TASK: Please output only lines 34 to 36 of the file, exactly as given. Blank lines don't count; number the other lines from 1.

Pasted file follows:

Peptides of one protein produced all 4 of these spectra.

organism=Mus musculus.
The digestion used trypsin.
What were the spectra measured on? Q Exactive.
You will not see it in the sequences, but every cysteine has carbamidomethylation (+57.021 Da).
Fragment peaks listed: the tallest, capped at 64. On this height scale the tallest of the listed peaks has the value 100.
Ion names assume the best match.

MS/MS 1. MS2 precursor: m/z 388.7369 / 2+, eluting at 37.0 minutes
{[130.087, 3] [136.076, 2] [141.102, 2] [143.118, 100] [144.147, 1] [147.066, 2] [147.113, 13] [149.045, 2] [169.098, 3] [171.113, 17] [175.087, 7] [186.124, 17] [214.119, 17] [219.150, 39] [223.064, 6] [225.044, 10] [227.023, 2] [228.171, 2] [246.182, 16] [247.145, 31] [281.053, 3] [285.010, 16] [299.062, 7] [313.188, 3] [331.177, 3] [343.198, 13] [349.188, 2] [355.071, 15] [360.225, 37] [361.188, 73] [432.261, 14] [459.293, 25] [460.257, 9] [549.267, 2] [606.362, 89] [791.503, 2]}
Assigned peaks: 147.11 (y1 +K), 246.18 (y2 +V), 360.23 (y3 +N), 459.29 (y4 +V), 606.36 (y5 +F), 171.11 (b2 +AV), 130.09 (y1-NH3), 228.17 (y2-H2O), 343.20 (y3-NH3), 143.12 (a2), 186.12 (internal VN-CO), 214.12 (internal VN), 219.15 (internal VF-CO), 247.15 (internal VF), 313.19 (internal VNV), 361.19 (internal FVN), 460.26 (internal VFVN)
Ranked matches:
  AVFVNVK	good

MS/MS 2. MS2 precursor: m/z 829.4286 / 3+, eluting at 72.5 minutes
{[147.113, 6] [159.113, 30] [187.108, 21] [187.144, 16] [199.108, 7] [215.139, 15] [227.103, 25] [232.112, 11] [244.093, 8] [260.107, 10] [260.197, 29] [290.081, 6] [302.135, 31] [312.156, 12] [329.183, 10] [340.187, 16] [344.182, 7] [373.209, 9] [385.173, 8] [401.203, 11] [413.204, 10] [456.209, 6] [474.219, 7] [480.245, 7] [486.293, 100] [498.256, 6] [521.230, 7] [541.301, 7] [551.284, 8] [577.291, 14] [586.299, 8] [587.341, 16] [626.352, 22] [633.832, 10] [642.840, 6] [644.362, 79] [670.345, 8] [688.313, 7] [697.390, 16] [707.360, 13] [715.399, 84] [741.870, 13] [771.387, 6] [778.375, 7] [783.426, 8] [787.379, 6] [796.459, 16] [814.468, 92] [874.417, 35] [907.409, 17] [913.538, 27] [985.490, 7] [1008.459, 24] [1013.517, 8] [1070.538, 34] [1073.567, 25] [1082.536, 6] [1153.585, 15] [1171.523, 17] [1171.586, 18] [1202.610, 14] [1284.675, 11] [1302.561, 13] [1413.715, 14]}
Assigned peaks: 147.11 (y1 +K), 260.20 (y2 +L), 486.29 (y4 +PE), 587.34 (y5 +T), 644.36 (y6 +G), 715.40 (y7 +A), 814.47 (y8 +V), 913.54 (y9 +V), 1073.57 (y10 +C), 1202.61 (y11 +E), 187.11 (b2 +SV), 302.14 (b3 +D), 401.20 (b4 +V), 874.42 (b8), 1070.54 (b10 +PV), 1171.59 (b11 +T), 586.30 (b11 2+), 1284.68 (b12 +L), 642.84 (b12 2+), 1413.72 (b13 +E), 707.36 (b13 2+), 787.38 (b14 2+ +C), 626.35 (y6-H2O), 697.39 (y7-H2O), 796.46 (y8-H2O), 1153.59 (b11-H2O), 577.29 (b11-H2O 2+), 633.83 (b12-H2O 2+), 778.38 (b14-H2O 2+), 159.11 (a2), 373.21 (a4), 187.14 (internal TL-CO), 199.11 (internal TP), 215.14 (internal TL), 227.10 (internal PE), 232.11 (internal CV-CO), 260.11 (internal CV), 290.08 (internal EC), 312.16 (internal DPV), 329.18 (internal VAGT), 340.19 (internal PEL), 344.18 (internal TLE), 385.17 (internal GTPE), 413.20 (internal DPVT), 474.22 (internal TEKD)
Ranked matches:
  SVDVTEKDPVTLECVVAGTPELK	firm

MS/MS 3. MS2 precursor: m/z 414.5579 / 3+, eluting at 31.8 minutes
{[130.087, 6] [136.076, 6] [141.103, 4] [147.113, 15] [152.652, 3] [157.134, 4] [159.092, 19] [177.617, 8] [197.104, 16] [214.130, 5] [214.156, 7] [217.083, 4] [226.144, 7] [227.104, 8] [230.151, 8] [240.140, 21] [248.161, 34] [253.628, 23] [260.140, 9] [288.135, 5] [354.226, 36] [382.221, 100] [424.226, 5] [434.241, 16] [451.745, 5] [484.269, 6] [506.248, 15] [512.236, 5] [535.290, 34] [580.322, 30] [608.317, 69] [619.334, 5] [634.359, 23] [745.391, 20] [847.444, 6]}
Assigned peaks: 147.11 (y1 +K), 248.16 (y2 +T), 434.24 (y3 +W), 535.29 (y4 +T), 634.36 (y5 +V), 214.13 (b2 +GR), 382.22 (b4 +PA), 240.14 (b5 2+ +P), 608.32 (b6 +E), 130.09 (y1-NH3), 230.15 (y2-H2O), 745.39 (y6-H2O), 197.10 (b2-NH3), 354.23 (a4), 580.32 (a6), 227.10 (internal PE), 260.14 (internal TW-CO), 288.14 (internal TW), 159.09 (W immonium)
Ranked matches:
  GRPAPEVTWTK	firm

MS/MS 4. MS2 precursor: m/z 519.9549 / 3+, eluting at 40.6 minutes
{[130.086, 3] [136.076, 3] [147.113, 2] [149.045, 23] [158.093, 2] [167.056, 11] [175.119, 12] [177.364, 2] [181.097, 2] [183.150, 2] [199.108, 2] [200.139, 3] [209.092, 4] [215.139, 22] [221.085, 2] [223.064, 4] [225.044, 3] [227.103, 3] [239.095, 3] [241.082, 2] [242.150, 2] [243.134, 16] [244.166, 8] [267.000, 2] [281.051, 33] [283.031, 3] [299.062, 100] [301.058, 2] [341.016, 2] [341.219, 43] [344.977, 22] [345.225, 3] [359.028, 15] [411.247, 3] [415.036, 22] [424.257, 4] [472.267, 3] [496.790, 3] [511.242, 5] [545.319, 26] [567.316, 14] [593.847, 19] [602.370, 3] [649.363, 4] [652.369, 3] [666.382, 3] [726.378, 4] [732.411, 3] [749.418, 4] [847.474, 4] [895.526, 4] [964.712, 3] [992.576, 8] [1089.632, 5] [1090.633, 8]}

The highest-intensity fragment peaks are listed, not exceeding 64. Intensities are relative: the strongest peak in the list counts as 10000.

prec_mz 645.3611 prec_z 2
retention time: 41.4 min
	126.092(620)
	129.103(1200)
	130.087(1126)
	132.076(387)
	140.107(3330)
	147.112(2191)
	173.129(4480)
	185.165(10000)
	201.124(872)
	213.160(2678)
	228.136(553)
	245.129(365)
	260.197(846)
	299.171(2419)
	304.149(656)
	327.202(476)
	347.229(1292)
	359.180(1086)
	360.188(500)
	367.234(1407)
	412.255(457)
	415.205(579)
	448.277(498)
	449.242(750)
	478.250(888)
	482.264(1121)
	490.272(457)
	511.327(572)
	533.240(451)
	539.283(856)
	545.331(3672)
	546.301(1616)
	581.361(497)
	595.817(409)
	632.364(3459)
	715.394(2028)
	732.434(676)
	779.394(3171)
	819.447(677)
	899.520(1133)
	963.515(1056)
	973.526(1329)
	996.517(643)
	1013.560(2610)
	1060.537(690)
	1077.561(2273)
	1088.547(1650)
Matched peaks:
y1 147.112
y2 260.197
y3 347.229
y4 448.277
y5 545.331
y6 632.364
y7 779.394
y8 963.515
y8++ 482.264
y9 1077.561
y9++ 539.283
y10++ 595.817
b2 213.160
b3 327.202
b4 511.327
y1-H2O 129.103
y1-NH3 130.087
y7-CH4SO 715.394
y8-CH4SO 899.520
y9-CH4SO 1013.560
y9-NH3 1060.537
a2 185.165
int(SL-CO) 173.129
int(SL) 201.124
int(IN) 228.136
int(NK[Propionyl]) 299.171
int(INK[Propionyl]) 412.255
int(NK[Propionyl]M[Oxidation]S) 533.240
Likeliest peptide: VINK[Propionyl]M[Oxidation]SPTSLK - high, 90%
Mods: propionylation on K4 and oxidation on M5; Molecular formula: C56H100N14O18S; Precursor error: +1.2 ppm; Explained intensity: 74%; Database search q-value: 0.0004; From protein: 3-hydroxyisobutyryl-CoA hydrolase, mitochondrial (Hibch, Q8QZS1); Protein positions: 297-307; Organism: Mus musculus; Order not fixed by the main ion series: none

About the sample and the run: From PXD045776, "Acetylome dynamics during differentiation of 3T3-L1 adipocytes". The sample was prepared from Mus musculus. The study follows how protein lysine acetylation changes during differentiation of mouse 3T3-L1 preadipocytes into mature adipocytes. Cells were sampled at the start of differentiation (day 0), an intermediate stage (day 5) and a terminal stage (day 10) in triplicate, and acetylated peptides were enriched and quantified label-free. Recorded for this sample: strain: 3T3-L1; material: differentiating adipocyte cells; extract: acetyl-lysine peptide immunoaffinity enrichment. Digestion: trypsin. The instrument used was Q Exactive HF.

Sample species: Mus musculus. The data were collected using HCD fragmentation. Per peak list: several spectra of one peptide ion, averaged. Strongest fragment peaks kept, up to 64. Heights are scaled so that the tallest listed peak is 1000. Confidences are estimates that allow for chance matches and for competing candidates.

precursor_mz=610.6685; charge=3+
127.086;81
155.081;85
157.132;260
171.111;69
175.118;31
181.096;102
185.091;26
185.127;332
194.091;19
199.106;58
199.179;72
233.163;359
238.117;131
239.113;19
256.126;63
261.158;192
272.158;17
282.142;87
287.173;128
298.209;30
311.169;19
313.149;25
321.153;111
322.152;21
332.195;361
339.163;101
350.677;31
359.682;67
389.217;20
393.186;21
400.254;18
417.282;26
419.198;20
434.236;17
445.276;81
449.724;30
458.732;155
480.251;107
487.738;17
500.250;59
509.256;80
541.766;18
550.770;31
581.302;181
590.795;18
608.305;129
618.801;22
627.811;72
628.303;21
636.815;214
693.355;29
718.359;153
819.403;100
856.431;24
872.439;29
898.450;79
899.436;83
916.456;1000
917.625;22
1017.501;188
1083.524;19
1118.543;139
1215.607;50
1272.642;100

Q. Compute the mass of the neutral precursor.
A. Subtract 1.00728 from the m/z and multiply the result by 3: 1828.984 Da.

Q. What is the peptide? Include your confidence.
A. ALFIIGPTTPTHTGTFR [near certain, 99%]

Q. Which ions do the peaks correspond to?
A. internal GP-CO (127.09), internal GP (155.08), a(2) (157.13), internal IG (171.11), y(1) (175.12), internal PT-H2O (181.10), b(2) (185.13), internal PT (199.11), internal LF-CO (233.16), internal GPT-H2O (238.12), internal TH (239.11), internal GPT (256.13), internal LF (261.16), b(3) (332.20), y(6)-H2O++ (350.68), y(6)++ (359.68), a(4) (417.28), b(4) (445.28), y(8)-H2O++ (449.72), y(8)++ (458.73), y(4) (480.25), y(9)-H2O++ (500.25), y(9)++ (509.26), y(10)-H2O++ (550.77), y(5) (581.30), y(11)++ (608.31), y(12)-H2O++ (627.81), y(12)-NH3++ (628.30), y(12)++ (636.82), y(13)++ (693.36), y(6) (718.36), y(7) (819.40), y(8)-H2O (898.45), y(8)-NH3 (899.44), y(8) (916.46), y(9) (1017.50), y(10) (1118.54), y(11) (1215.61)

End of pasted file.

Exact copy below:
	173.129(4480)
	185.165(10000)
	201.124(872)